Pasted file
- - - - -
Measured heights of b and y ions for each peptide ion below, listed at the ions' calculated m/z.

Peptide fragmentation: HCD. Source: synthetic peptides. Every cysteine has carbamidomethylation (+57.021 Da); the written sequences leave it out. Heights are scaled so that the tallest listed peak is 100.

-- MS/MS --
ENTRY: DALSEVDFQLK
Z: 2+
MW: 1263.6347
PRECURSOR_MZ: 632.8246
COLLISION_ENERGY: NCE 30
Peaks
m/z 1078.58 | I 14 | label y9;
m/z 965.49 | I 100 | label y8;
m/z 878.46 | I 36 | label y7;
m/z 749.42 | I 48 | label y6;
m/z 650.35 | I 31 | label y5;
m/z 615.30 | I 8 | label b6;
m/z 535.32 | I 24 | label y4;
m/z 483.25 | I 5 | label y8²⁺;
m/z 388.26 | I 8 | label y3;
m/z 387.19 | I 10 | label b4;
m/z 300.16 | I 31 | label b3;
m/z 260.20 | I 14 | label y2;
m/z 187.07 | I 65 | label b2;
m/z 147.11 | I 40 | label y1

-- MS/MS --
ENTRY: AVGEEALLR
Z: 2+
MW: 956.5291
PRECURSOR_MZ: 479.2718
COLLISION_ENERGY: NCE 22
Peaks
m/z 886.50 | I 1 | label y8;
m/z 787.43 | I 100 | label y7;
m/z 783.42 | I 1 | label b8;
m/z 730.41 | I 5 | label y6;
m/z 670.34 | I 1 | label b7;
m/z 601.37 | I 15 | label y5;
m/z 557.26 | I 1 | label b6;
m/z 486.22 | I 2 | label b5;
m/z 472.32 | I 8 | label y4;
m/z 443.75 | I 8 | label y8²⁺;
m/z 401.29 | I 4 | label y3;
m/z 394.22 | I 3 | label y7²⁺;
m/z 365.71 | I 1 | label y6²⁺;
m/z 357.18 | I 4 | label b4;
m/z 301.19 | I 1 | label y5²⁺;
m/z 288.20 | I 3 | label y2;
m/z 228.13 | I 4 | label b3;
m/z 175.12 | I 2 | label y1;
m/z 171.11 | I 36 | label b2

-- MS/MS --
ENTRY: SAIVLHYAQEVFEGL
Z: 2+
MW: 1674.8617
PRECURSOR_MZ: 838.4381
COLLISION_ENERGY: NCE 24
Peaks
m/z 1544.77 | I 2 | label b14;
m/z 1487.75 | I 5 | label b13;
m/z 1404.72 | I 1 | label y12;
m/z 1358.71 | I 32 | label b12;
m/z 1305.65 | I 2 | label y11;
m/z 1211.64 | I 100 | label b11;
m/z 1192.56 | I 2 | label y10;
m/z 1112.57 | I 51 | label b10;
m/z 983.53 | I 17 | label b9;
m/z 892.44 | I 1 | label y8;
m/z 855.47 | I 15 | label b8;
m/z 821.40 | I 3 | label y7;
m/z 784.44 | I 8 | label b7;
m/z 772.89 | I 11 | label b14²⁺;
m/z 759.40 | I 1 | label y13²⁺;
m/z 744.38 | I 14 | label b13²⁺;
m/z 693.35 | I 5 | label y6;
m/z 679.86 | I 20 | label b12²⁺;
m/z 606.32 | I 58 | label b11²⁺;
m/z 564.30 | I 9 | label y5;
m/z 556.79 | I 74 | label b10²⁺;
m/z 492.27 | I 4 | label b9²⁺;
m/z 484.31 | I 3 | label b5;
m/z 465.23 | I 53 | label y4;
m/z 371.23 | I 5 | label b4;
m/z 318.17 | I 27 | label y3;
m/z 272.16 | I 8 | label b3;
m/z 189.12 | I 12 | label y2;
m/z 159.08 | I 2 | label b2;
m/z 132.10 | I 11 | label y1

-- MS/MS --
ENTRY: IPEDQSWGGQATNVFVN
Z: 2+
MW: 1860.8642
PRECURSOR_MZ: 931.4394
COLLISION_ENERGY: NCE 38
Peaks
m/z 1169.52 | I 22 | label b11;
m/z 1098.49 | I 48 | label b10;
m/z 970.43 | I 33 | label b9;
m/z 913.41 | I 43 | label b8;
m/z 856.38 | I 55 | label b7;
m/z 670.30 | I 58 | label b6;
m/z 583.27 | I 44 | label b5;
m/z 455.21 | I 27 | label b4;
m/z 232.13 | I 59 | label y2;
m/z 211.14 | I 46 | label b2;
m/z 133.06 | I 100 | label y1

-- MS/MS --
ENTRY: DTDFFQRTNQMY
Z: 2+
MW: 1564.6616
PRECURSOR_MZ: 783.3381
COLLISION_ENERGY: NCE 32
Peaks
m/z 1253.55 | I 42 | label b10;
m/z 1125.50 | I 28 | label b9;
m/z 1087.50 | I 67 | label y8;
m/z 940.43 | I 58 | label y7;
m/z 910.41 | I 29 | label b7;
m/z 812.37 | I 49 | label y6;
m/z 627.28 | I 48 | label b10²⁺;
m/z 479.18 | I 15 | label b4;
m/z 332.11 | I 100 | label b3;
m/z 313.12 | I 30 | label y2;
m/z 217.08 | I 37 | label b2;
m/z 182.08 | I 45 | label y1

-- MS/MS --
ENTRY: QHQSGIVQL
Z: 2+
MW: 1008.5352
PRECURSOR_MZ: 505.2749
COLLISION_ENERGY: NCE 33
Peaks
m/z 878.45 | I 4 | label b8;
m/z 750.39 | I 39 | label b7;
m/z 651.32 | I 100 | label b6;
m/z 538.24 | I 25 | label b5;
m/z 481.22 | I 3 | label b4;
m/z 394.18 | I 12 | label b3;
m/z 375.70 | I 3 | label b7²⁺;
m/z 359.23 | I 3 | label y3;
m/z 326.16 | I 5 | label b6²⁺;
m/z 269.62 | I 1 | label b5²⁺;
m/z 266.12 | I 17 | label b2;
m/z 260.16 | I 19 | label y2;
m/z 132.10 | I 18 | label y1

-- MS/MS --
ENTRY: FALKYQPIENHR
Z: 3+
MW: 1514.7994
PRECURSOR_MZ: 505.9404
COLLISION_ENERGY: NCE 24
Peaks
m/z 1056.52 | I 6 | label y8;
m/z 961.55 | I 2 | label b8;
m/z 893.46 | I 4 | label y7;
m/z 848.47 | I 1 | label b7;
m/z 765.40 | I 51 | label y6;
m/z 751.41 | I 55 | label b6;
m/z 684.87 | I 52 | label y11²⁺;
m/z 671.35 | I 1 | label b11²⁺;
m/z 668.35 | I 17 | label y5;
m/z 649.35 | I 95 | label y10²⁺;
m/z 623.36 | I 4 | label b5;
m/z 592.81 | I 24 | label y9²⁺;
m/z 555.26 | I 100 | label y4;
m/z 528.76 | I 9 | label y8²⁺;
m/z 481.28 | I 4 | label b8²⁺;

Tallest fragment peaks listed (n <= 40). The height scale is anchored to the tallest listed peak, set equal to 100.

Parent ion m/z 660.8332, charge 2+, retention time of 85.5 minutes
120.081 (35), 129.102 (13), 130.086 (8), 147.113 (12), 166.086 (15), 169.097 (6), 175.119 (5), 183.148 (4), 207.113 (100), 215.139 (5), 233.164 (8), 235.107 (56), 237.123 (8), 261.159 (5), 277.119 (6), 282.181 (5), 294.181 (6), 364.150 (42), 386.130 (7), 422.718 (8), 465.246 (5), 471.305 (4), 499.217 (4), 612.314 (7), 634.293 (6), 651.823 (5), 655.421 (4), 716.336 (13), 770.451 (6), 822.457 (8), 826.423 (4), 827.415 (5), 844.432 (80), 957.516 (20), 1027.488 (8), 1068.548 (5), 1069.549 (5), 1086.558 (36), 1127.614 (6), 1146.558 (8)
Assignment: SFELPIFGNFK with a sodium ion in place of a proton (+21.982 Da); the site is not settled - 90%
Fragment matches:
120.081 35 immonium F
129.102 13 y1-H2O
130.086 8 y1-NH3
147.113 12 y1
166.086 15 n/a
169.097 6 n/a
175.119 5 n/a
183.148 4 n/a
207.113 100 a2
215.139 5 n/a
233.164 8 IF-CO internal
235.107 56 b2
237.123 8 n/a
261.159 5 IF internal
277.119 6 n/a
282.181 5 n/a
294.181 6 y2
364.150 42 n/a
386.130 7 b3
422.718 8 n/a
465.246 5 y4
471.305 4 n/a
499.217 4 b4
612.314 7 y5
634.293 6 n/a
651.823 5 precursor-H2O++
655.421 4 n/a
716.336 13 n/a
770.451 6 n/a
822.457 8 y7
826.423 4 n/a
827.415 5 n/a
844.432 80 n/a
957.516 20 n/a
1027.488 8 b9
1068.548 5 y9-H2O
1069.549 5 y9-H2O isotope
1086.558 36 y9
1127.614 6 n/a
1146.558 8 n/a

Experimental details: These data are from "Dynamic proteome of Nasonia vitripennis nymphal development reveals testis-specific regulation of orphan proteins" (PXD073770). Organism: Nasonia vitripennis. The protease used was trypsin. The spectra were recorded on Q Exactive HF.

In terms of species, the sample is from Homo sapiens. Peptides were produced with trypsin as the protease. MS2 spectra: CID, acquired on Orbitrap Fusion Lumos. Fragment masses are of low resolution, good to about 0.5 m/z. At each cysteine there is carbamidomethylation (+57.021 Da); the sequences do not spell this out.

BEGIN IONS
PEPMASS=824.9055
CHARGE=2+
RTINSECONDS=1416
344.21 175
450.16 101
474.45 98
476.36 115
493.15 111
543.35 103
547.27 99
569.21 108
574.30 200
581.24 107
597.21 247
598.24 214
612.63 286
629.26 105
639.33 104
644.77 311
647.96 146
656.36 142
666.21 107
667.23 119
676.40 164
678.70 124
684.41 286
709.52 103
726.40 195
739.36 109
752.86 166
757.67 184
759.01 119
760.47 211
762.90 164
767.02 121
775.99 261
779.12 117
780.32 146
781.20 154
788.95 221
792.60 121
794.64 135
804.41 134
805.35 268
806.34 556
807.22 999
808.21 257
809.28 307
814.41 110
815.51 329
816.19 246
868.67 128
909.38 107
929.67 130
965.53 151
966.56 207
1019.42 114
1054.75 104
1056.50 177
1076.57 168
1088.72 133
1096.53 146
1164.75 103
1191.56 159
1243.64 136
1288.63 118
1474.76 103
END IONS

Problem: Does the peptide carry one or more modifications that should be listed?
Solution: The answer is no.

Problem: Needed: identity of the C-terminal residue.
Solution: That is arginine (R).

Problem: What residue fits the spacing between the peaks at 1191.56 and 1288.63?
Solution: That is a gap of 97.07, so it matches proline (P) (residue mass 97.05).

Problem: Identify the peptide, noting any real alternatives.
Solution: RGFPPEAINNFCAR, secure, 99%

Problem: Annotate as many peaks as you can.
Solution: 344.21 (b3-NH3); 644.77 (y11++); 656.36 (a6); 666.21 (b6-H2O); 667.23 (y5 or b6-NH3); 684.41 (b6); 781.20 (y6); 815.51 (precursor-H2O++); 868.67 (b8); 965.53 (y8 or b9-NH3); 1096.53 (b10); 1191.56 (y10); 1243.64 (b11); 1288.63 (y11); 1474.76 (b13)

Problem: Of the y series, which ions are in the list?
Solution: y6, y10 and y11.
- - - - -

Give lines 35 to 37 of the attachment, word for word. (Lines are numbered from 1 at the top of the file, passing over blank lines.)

m/z 670.34 | I 1 | label b7;
m/z 601.37 | I 15 | label y5;
m/z 557.26 | I 1 | label b6;